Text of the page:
Well this weekend ends a very busy and insightful week. On Monday I made my way to Coventry for the 2010 Academy of Marketing (AM) Conference being hosted by Coventry University Business School. The theme of the conference was ‘transformational marketing‘ – the role of marketing in driving organizational, social, community and environmental change. So I was hoping to see a few papers talking about digital media in marketing driving this type of change.
For those that don’t know, the Academy of Marketing (AM) is our national body of marketing academics and it’s core purpose is the advancement in marketing knowledge through research, education and scholarly activities. It tries to foster links with practitioners, research councils, funding bodies, professional associations and offer guidance to marketing academe in the pursuit of our activities. For example, the AM has a research committee, shared by Dr. Nina Reynolds, with the mission to inform and be part of the debate of developing professional research practice in marketing academe. This is becoming incredibly more difficult in current times. As an academic, your life is often torn in many differing directions, undertaking many numerous, complicated and sometimes very mundane tasks – in education, research and administration. Would I say that the AM Conference is our annual highlight? Well, it’s not like a Christmas or birthday party or your annual holiday (Yes, academics in HE only get 3-4 weeks a year). But it is most certainly a time when marketing academics come together to present their work to each other, catch up and network.
So each year we meet somewhere across the country to exchange ideas, present work we are currently working on and network with fellow academics in our respective fields. I’d like to say that we get into heated debates about the work we are presenting and end up drawing numerous equations or thematic maps on a white board. However, like most areas of modern life, we too are heavily scheduled and squeezed into short time silos with usually only 15 minutes allocated to each presentation, with probably enough time afterward for 1 or 2 questions. Most discussion about research occurs during the coffee breaks, in the evenings at social events and in the taxi on the way back to the conference hotel. So, in essence this is more of a networking event for the young and eager early career researcher (what we call a ECR); a time to catch-up with old friends (for those more established who are vying for promotion); and a chance to offer advice or mentor others coming through (for those well known names who grace the inside covers of some of our leading journals).
A number of things to note about marketing academics, we are many and varied. Some come from practitioner backgrounds, others from academic and education. Some are good, some are great and some are like most industries, still trying to figure it all out. One thing that does define us, we have diverse research interests – no two are ever the same! The conference this year had over 400 delegates presenting in the fields of consumer behaviour, business to business, marketing education, electronic and interactive marketing, sales and key account management, retailing and channel management to name a few. Reflective of not just the scope of our marketing field, but also how marketing has increasingly fragmented so incredibly over the last 20-30 years.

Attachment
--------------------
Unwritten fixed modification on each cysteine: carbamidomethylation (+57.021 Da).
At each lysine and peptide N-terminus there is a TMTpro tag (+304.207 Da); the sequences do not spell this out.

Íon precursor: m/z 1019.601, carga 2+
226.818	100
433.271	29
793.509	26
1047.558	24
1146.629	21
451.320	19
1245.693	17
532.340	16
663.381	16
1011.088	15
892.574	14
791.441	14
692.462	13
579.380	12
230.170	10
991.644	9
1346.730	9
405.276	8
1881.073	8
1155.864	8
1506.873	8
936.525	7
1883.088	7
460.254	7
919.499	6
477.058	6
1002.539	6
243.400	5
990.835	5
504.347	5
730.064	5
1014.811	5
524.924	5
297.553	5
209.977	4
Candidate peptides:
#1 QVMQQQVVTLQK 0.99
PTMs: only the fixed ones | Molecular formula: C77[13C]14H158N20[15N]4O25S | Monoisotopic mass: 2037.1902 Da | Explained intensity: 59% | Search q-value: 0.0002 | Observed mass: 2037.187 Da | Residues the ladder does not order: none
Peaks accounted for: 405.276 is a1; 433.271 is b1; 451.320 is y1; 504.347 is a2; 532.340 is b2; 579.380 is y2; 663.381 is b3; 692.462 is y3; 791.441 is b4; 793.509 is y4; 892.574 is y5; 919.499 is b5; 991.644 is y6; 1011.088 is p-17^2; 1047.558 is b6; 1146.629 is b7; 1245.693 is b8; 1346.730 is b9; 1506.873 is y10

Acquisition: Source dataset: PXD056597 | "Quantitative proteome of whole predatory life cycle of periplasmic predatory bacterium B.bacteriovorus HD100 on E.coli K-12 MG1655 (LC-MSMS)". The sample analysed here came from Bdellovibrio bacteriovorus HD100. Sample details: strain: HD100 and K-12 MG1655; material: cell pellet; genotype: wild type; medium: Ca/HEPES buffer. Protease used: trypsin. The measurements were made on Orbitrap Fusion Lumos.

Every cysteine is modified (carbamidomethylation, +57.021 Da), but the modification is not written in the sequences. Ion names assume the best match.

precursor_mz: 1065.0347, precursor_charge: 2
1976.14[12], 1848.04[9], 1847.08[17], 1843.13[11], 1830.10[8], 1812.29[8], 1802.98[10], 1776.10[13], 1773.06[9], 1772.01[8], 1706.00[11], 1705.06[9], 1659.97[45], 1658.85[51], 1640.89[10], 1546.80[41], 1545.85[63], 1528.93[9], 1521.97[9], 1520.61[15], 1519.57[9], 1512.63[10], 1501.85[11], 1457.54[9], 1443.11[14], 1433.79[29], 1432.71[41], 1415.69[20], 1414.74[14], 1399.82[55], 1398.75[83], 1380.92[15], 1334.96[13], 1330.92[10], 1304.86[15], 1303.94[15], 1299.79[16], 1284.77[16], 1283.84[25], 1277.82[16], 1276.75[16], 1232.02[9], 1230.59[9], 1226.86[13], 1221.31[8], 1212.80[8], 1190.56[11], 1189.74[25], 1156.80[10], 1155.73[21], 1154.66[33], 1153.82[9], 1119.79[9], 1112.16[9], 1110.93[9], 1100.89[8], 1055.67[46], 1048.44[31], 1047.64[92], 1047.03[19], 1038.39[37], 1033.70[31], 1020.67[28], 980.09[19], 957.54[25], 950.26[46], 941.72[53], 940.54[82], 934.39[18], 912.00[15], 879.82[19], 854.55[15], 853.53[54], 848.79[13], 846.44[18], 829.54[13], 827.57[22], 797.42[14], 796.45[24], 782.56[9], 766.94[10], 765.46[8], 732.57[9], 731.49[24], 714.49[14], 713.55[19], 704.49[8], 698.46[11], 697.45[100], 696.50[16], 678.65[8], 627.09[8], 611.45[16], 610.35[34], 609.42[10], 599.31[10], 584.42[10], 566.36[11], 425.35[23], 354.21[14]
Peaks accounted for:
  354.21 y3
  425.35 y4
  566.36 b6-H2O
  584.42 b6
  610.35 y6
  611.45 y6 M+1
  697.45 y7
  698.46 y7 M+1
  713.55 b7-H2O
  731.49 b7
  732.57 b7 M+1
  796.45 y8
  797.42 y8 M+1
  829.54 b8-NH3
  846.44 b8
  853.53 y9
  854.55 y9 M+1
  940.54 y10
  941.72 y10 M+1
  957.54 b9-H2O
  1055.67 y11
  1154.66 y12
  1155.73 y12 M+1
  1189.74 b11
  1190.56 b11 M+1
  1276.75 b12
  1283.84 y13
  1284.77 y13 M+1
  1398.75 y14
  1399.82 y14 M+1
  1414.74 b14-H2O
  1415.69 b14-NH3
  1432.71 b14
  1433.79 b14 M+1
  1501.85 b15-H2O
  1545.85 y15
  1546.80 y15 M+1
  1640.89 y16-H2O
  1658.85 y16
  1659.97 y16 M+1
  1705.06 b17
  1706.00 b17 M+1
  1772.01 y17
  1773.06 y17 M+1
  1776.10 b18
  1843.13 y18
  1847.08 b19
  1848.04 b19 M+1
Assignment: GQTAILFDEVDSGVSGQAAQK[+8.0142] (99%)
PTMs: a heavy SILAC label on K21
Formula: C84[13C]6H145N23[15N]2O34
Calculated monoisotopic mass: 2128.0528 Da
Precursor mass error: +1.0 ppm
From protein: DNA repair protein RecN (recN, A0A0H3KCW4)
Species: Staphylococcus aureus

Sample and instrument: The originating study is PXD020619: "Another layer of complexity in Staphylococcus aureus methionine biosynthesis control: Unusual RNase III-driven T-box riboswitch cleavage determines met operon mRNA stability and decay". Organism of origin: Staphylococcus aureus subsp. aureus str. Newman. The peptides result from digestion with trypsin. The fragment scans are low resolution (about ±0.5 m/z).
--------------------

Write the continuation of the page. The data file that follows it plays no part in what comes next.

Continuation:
As in most years the papers and presentations are of varying quality, with some of more interest than others. Two in particular I paid attention too was the work of Dr. Paul Harrigan and James Seligman from Southhampton Management School, on the new DNA of Marketing Education; and Dr. Bev Hulbert from the same institution on the Evolution of Technology and Marketing. In brief, I was fortunate to listen to and meet this group of colleagues, who like myself, think marketing education in the HE sector needs to evolve beyond the current education curriculum focused on tired and out-dated frameworks and models of the 60′s, 70′s and 80′s … curriculum that doesn’t take into account the the impact Digital and Electronic resources have had on not just marketing practice over the past 20 or so years, but also on markets and the individuals who make up these markets.
This means what we educate and how we deliver it in HE requires not just to evolve … but a total new way of thinking about higher education in management and business disciplines like Marketing.
So after 4 days of networking, attendance at the AM research committee meeting, sitting in on fellow colleagues presentations, drinks at the Herbert Art gallery, a visit to Warwick Castle and a black-tie dinner in a motor muesum … the Academy of Marketing conference for 2010 came to an end and I made my way back to Cardiff Business School. A little tired, but also a little more inspired by my fellow colleagues at Southhampton whom recognise the impact digital media has had on not just marketing or marketing education, but individuals and their everyday lives.
Developing our understanding of Digital Media Literacy in marketing through critical research embedded in methods such as observation of the development of digital media strategies, community participation and netnography, discourse analysis of what our professional bodies (e.g., CIM, IDM, FEDMA, WAA) are certifying as digital professional practices is critical to understanding this New DNA of Marketing that Southhamptom presented.
Just like Darwin observing the species was critical to mapping his evolutionary theory … so too is it critical for marketing academe to observe and record marketing’s digital evolution.